In an interval of fulgurous light, in an
instant when the baby gurgled, all the glass
scythed sideways. I had glimpses of spun
barley-sugar passages studded with sapphires

Almost always that first person, declarative tone, full of strong active verb clauses. Very little of the complex and occasionally vague second person plural that so marked a generation of Prynne imitators. Things are busily happening in these poems, and happening to, in and around the poet.

Oliver was an outsider, a mature student, an asker of tough questions at the party. Conscious always of his singularity, his biography seems to strain towards exile - he ventriloquises the Tupamaro guerillas, maps the psychogeography of his Paris arrondissement according to the willed presences of Heine and Celan, leaves England for Paris for England for New York for Paris. That combination of political poetry and outsider power struck a chord with me. I could see that there was a way of making poetry do a real job here. That meaning might, after all, be got from this odd lot.

The second thing that struck me in a slomo combination punch that still rings in my ears was For Kind. This short poem, in metaphysical 'what-is-abstract-quality-x' style has stayed partially digested in my gullet for years. I've never been able properly to parse its deceptively complex structure. Like Beddoes' 'Dream Pedlary' it has the power to stay in the throat and never dissolve. It takes as its perimeter a set of special definitions (kind, kindness, harm, naturalness) whose complex relations cannot be resolved. Its components hang in the air, each vector of referral pointing a Chagall loop round and under - never quite providing enough information to balance the equation, but small enough that you can swallow it whole like an astronaut gulping a zero-g jello-shot. It's what you always knew was the truth about poetry, and an absolute refutation of the new-criticism I'd grown up with, but also a challenge to the crossword-puzzle dessications of some experimental poetry.

So I became a fan. I went back over all the stuff I could find, hummed and hawed over an overpriced (ten pounds!) copy of Oppo Hectic in a bookshop in Greenwich, and tried to find (still haven't) his linguistics / prosody work. I don't say it has been all roses - there's lots we'd disagree about I'm sure. I find his formulation of 'spirit' risky, and there's a little bit of goading of materialists (he breaks cover and does this overtly in Whisper 'Louise') in his resolute insistence on the empirical supernatural. No amount of vague appeals to quantum theory can ameliorate a belief in ghosts, or in phantasms of the living (which belief sunk and brought to suicide the 19th century philosopher and spiritualist Edmund Gurney - no space here to go into this; google it). But every step of the way I knew I was accompanying a real poet. One whose thought was brought right up and out to here through a maze of concentrated attention, of jewel-bright and wax-soft gentleness and strength of moral purpose - that purpose being one of tracking through the maze of wax and mica and forcing speech to make its map and what is that?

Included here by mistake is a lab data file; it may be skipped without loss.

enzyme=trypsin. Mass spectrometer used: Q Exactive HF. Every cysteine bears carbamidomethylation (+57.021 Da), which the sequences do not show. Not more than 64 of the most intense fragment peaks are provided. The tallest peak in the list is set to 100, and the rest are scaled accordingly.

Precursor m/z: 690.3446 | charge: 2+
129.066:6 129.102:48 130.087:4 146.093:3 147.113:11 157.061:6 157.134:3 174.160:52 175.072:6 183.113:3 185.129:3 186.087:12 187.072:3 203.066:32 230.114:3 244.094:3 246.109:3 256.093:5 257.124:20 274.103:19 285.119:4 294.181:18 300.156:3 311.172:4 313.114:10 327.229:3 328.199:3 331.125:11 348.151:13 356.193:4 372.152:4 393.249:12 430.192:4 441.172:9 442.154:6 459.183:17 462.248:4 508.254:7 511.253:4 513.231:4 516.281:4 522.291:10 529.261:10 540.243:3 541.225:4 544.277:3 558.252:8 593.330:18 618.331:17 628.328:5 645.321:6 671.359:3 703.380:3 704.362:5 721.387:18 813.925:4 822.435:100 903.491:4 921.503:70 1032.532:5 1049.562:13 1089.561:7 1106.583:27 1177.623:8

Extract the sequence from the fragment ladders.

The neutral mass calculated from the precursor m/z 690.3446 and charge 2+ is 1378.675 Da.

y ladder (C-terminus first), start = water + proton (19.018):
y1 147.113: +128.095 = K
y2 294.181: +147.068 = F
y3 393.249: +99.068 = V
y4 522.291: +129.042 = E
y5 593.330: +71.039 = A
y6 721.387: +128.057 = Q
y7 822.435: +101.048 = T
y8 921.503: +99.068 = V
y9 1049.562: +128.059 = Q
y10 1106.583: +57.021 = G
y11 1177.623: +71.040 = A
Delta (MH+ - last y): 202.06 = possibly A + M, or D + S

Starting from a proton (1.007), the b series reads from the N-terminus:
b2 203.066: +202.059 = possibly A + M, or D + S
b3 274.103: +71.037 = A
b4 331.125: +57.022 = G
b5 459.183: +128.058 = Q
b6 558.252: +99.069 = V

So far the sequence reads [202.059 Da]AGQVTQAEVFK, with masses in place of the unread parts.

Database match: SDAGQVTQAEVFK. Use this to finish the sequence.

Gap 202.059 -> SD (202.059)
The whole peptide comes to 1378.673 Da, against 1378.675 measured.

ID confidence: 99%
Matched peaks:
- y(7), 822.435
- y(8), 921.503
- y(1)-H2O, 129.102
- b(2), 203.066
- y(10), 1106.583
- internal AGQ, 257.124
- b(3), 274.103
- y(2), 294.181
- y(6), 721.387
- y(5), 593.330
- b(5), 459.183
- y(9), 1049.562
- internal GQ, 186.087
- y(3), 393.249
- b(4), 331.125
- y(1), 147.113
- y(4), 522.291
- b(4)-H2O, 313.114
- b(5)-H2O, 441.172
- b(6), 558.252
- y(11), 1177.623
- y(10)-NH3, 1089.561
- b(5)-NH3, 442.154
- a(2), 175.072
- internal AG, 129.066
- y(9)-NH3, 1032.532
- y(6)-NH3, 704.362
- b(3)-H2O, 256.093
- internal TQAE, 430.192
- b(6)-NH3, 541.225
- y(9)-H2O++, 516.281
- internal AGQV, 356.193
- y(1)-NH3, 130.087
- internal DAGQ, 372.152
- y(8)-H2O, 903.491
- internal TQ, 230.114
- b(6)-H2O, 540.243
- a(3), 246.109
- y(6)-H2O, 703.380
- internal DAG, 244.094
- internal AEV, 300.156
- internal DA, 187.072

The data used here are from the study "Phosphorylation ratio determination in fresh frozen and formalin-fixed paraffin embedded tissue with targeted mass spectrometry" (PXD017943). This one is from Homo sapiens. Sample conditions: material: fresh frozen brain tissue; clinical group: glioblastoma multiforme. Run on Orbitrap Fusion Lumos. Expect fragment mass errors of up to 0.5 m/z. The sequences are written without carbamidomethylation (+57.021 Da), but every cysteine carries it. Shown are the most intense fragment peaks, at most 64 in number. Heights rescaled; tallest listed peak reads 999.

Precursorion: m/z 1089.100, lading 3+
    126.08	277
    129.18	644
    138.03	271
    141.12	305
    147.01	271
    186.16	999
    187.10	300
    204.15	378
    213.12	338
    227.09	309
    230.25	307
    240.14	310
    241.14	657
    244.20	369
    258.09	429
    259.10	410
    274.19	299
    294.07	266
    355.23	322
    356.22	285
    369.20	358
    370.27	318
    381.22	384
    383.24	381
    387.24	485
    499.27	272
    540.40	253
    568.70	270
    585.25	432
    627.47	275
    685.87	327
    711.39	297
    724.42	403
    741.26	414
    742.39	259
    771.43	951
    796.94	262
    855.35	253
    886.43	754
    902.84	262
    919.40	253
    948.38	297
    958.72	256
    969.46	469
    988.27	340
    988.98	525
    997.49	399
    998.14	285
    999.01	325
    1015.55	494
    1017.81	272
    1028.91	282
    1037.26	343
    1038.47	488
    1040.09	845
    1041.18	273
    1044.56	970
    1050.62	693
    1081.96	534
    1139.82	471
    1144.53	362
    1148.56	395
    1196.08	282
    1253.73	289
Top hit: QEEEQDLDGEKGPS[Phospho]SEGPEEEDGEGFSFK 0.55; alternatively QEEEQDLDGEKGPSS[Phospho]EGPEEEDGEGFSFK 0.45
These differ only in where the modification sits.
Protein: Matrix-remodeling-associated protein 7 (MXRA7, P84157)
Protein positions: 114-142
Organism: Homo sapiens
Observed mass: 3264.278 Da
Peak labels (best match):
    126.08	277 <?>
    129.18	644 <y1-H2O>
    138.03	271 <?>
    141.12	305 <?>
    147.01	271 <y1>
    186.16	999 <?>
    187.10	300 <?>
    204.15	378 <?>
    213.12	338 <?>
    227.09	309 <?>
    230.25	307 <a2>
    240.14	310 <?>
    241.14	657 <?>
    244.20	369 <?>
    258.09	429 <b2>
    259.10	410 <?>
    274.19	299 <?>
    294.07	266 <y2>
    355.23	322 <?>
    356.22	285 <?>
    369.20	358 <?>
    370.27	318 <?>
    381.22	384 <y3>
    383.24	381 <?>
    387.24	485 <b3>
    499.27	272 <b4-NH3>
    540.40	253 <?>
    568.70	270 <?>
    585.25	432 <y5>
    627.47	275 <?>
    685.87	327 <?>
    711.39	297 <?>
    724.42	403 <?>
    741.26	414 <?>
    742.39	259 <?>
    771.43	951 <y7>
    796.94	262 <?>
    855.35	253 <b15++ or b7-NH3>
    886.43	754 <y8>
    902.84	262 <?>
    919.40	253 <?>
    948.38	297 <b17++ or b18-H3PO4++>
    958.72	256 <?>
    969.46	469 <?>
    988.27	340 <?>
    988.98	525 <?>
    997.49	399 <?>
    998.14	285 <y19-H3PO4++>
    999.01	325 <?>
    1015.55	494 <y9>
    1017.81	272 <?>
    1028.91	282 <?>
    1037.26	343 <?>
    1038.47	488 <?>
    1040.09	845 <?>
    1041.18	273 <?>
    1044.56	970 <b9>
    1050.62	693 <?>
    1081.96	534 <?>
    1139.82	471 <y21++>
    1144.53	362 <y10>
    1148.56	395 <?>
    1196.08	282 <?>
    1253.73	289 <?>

Where does the wing beat begin? Mark the sheer beauty of his conception of the beat, the clairvoyant hinge in the growl and peep of speech, a conception built out of a clear-eyed vision of Sonny Liston peeling time apart in parts of seconds and acting between them, left, left, of the syllabic harmless hum of the all-sanctifying filthy jain, of the heron, grey wing turning time over and over, and the equally beautiful fact of his following this up in the actual laboratory - microphones and charts and all - this alone is a considerable achievement, and a thing of use.

Useful to consider, but difficult to talk about, because Oliver imports all difficulties into his handling of it, feints again and again at the impossible no at the centre, is Tom, Oliver's son, born with Down's Syndrome, and who died horribly young. The death of a child is traditionally the end of the parent. It could certainly do for you as an artist. Think of Samuel Palmer, whose son's death reduces him to vacantly painting again and again the stars in their configuration at the time of death, needle jumping in the trauma groove. (But then think of Mallarme, of Tomb for Anatole.) Is Oliver's conception of his son as a kind of dumb saint (with Kerouackian connotations of holy fool) a little sentimental, dubious in its surrogate piety, a little too close to the special case of private grief to be poetry? But then what would a poetry with no place for a father's grief be worth? And why is the dread trouble of death a special case? Another transmissible insight afforded by these poems is this: an understanding that death needs to be found, that it hides in our lives these days, and the truth about it might be the missing term, and a reminder of what I still find tough to follow: his conviction that ceremony isn't gauche, or anti-materialist, rather it's a kind of physical mnemonic of death.

Oliver pours wine into glasses for dead poets as a fearless rite, makes the challenge to us, and what do we do? Do we pour the wine into an extra glass for Doug Oliver? And do we drink it down? Or pour it on the slabs in the garden and half look away for the deer to come and sniff, touch it with a little pink tongue? Or do we only write it down and never do it? Because when he says, in a heart-freezing moment in the Diagram poems, speaking of bloody revolution and its danger to the defenceless,

"...but my Tom's in a frightener cell..."
I still feel my throat close around the indigestible little stone of the poem, grit in the oyster, and know that the place Oliver made there for me to look out from is extremely valuable to me. I use it a lot.

Alan Hay, July 2006